Pancreatic ductal adenocarcinoma (PDAC) is one of the most lethal cancers, primarily due to most cases being diagnosed at an advanced, incurable stage. While 5-year survival of metastatic PDAC is <5%, outcomes dramatically improve for localized PDAC. Poor prognosis is due to a lack of biomarkers for diagnosing PDAC at an early, asymptomatic stage when cure is possible. Effective diagnosis of early stage PDAC depends on identification of accurate, non-invasive biomarkers in combination with a strategy for screening increased risk populations. Our primary objective is to identify non-invasive protein biomarkers in serum, urine, and exosomes that accurately distinguish between patients with and without early stage resectable PDAC that is amenable to curative surgery. Novel diagnostics would also improve discrimination between PDAC and benign pancreatic pathologies. The goal of the proposed research is to develop clinically translatable noninvasive biomarkers- based tests for screening (in high risk groups) and differential diagnosis of PDAC. Our central hypothesis is that combinations of urinary, serum, and exosome derived biomarkers could be synergistic offering a superior classification power. We have used urine and serum samples from retrospective and prospective cohort studies to identify a range of strong candidate combinatorial multimarker algorithms for early detection and diagnosis of PDAC.
In Aim 1, we will optimize the performance of a PDAC differential diagnosis algorithm and will validate the optimized algorithm in samples collected prior to clinical diagnosis in the Pancreatic Adenocarcinoma Gene Environment Risk (PAGER) study.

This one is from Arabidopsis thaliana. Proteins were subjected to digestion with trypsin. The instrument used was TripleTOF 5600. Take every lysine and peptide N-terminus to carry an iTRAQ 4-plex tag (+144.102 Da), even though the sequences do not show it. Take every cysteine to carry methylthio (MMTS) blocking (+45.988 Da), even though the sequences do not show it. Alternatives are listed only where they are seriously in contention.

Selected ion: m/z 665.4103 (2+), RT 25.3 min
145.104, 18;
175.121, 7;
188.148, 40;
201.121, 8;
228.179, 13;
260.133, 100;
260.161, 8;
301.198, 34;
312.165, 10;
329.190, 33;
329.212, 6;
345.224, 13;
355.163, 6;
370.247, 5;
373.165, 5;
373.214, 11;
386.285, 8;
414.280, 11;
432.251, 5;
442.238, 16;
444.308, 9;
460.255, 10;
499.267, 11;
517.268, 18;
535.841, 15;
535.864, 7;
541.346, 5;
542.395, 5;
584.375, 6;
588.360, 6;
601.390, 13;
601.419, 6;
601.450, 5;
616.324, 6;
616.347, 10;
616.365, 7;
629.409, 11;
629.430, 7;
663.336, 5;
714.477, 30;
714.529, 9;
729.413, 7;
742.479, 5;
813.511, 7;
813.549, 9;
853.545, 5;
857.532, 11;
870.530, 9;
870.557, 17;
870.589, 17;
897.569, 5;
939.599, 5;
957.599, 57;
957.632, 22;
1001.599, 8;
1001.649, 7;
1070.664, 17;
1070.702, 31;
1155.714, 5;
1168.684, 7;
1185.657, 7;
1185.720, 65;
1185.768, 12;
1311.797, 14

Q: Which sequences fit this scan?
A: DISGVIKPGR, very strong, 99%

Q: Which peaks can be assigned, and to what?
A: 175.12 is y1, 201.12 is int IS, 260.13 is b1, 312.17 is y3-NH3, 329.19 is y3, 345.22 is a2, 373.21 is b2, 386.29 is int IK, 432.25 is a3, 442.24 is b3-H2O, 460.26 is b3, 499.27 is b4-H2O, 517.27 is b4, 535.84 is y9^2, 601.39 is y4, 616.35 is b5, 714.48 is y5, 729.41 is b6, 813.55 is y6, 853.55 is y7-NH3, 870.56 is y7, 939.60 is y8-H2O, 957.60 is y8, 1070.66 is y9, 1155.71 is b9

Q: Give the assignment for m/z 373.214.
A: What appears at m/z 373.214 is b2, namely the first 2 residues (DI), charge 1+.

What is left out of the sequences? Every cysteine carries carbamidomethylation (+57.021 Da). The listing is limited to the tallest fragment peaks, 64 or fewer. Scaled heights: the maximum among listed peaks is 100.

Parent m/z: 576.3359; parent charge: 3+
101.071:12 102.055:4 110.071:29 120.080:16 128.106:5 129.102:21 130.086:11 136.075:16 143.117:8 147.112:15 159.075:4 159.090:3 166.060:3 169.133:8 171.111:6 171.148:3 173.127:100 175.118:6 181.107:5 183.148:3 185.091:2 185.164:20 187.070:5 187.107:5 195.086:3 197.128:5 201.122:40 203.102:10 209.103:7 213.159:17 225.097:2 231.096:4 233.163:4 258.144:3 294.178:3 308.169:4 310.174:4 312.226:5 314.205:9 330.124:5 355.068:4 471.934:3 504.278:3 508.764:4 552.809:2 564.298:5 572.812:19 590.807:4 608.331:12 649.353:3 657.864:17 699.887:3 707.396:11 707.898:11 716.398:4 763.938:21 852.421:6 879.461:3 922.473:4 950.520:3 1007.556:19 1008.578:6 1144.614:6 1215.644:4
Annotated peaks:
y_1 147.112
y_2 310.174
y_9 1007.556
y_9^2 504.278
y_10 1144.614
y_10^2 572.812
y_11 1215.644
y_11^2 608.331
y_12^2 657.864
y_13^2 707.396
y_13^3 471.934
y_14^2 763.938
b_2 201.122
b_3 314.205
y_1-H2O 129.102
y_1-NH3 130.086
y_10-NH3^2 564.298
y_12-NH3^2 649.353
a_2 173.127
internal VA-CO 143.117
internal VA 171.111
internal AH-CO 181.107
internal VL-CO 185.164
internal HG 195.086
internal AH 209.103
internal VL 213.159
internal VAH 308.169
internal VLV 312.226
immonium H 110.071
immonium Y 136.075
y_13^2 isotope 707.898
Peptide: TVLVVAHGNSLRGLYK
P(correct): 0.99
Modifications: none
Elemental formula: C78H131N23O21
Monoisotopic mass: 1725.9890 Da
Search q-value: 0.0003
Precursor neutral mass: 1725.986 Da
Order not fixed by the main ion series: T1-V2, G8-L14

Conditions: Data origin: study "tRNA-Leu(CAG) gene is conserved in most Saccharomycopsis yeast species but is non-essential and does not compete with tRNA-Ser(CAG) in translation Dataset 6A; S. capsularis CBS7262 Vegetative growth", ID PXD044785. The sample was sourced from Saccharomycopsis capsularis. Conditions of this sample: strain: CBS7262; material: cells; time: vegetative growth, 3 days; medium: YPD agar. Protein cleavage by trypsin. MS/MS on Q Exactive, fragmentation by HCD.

In Aim 2, we will optimize the performance of an early detection algorithm for resectable PDAC in pre-diagnostic samples from three prospectively collected cohorts and validate the optimized EDA in blinded parallel serum/urine samples from the Southern Community Cohort Study (SCCS). If successful, our project will yield novel, validated algorithms for risk assessment and early detection and for differential diagnosis of PDAC. These algorithms when combined will result in a new pioneering screening paradigm for PDAC allowing for timely live-saving interventions. Our strong preliminary data, powerful and synergistic investigative team, and the availability of parallel urine and serum samples from unique prospective cohorts contribute to the high probability of successful accomplishing the proposed studies.

Public Health Relevance

We propose to develop a novel screening strategy to detect patients at high-risk for developing pancreatic cancer at least 6 months prior to the development of symptoms. The approach is based on following innovative premises: (i) using urine biomarkers to better enrich the screening population, and thereby, identify the subset of patients in whom more expensive and invasive surveillance strategies are warranted, which should significantly reduce pancreatic cancer mortality and patient care costs; (ii) using urine exosomes rather than total urine for some tests to further concentrate disease specific biomarkers, and (iii) using samples collected before diagnosis in prospective studies.

National Institute of Health (NIH)
National Cancer Institute (NCI)
Research Project (R01)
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Cancer Biomarkers Study Section (CBSS)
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Rinaudo, Jo Ann S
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University of Pittsburgh
Schools of Medicine
United States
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